2023 was a year of policing for digital currencies and blockchain in India as top government officials, including the country’s prime minister and finance minister, stated several times that a “common global regulatory framework” needs to be put in place.

India assumed its Group of 20 (G20) Presidency in December 2022, with digital asset regulation as one of its agendas. The G20 is an intergovernmental forum of the world’s major developed and developing economies, collectively accounting for 85% of global gross domestic product (GDP) and 75% of international trade.

“No single country can handle or regulate crypto in any form,” said Finance Minister Nirmala Sitharaman.

At the same time, India admitted the significance of blockchain technology and artificial intelligence (AI).

“Use of blockchain technology is going to rise by about 46% in the next few years,” Sitharaman said. “I see a bigger role of artificial intelligence in the area of fintech.”

“The future of finance is going to be driven more and more by the digitization of banks,” she added.

The announcements are significant since the world’s biggest democracy has long cautiously handled digital currencies and blockchain technology. Digital currency trading in India rapidly gained popularity as an asset class amid traditional investment tools like stocks, bank deposits, gold, and real estate.

India’s central bank, the Reserve Bank of India (RBI), had insisted on a complete ban on digital currencies. However, instead of an outright ban, India imposed one of the harshest taxation on digital asset trading last year—30% flat tax on all digital currency income with no provision to offset losses and a 1% tax deducted at source (TDS) on all transactions above Rs 10,000 ($119).

This may likely lead to a loss of about $1.2 trillion in trade volume on domestic exchanges over the coming years, a study from Esya Centre, an Indian policy think tank, claimed.

The study also pointed out that due to the imposition of harsh tax measures in February 2022, as much as $3.85 billion had moved to overseas digital asset trading exchanges as traders look to evade taxes.

Several requests from Indian digital currency exchanges to lower taxes fell on deaf ears. But, regulation remained the focus for India throughout 2023. Indian Prime Minister Narendra Modi stressed the need for a global regulatory framework for digital currencies and stated that a similar approach is essential for the governance of AI as well.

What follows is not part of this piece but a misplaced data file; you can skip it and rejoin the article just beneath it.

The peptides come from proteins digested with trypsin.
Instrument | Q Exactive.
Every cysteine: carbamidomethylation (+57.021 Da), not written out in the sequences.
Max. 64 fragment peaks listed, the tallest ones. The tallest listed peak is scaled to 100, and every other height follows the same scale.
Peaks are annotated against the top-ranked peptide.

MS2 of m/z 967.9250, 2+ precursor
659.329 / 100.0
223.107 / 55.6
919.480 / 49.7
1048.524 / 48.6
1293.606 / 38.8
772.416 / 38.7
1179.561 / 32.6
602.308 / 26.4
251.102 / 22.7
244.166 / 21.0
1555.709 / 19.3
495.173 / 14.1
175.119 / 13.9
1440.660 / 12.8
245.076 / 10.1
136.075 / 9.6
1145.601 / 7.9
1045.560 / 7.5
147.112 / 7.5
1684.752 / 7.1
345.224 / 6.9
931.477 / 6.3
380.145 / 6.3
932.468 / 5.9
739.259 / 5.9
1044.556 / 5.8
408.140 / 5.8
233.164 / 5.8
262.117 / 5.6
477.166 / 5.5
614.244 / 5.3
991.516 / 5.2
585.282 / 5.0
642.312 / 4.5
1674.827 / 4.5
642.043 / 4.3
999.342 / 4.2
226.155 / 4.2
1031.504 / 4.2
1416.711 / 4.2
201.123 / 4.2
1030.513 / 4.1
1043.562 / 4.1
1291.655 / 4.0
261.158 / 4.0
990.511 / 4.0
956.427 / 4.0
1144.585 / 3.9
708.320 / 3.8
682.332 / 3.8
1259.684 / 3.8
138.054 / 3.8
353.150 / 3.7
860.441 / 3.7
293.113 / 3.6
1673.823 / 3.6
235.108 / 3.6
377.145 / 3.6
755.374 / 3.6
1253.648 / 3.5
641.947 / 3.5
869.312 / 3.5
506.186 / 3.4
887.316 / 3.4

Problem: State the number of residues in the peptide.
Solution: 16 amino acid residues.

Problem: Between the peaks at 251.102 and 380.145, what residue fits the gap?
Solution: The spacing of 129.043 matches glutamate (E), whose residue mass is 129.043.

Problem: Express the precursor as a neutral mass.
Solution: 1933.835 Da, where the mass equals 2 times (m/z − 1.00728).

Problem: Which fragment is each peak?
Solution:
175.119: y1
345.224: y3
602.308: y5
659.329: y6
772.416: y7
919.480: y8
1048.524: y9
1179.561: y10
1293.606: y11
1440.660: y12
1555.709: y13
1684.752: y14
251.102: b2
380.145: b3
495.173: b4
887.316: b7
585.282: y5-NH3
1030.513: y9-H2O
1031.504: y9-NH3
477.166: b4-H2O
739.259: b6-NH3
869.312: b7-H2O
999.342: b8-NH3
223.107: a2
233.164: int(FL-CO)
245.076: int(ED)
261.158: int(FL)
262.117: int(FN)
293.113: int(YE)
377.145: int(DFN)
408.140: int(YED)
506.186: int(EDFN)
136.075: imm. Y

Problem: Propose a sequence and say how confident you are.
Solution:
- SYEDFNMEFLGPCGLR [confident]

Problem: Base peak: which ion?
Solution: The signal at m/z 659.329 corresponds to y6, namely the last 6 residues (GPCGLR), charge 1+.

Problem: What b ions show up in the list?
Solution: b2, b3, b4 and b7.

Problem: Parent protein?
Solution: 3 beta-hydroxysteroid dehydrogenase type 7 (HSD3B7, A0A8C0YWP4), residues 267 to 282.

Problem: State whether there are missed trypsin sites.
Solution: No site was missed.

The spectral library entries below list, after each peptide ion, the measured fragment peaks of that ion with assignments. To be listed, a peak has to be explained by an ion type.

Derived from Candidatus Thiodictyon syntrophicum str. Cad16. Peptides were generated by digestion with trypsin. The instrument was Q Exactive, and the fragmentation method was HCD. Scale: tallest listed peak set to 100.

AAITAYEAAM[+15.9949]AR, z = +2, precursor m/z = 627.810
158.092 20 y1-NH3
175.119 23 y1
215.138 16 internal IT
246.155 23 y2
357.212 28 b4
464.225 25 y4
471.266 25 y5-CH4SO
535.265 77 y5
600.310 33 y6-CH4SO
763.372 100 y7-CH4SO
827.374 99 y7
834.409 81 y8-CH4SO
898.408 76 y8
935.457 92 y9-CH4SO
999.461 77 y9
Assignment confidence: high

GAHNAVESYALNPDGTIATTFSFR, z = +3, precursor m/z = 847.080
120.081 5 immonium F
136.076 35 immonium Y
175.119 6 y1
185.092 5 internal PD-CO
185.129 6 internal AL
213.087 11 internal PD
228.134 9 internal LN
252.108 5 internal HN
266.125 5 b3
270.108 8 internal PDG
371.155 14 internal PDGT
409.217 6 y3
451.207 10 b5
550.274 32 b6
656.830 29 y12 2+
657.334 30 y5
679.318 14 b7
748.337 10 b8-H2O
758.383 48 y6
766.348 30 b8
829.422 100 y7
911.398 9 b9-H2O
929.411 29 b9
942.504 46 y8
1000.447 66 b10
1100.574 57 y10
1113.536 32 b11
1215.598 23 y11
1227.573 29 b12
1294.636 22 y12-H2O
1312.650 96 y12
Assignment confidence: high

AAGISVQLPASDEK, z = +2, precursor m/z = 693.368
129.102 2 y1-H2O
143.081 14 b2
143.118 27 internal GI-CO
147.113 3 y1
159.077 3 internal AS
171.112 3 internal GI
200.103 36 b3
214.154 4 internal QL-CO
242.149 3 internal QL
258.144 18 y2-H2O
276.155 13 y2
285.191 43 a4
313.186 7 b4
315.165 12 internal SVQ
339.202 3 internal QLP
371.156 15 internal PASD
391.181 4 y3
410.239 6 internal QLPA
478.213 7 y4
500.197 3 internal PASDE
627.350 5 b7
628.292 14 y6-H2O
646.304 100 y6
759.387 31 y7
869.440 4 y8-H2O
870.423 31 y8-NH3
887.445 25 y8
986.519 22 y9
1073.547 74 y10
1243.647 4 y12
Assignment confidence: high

As part of the regulation process, India extended the Prevention of Money Laundering Act (PMLA) to include digital assets this year. This means that Indian digital asset exchanges, on their own, had to conduct due diligence on transactions and report suspicious or high-value transactions to the relevant authorities.

The Finance Ministry’s “notification to bring VDA (virtual digital asset) transactions under PMLA is a positive step in recognizing the sector. This will strengthen our collective efforts to prevent VDAs from being misused by bad actors,” Ashish Singhal, co-founder of crypto exchange CoinSwitch, said on Twitter.

The PMLA was extended to now cover the exchange between digital assets and fiat currencies, the exchange between one or more forms of digital assets, the transfer of digital assets, safekeeping or administration, as well as participation in and provision of financial services related to the sale of a VDA.

Regulation over legislative bill

For now, the world’s most populous nation is looking at regulating the digital currency, blockchain, and Web3 space instead of introducing a legislative bill, according to a report by CoinDesk.

To this effect, India this year welcomed a joint report by the Financial Stability Board (FSB) and International Monetary Fund (IMF), which outlined a comprehensive policy and regulatory response to crypto-asset activities.

“To address macroeconomic risks, jurisdictions should safeguard monetary sovereignty and strengthen monetary policy frameworks, guard against excessive capital flow volatility, and adopt unambiguous tax treatment of crypto-assets,” the report stated.

“Some jurisdictions, in particular emerging markets and developing economies, may want to take additional targeted measures that go beyond the global regulatory baseline to address specific risks,” it added.

In other words, India has adopted a working paper—more like suggestions—but has not yet indicated a concrete timeline for its execution.

“Basically, it’s still ambiguous,” Rohan Sharan, founder and CEO of Timechain Labs, an onchain application development firm that’s utilizing BSV Blockchain technology, told CoinGeek in an exclusive interview. While India allows digital asset trading, the country is unlikely to allow the use of digital currencies for purchases and commerce, he added.

Watch: Fast growing economy India jumps on the blockchain train

New to blockchain? Check out CoinGeek’s Blockchain for Beginners section, the ultimate resource guide to learn more about blockchain technology.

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